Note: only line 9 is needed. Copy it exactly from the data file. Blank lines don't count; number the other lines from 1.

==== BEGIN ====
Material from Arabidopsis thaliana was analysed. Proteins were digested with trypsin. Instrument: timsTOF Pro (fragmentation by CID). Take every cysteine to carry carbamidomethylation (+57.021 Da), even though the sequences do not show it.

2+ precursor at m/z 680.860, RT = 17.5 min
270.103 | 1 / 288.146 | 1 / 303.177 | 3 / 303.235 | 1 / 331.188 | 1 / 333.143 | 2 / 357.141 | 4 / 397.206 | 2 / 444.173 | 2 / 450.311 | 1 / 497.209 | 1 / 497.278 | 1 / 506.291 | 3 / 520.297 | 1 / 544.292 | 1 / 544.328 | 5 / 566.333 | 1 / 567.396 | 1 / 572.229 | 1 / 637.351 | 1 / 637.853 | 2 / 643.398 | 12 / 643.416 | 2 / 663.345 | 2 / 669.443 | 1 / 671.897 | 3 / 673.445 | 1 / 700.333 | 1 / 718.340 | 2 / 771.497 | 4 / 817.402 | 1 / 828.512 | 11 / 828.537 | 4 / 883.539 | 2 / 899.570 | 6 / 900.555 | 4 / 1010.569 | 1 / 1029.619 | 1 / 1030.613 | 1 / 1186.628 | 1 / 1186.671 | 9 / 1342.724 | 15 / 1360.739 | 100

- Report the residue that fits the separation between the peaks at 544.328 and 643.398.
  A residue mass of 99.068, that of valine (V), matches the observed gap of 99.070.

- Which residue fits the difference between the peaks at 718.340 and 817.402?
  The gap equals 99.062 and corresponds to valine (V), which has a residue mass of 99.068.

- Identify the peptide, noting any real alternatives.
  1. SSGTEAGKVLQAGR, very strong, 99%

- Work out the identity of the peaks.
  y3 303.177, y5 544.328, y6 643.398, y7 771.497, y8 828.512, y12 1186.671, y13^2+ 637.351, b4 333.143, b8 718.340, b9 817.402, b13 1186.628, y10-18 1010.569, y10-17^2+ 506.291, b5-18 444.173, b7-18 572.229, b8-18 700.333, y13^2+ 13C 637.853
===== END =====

  1. SSGTEAGKVLQAGR, very strong, 99%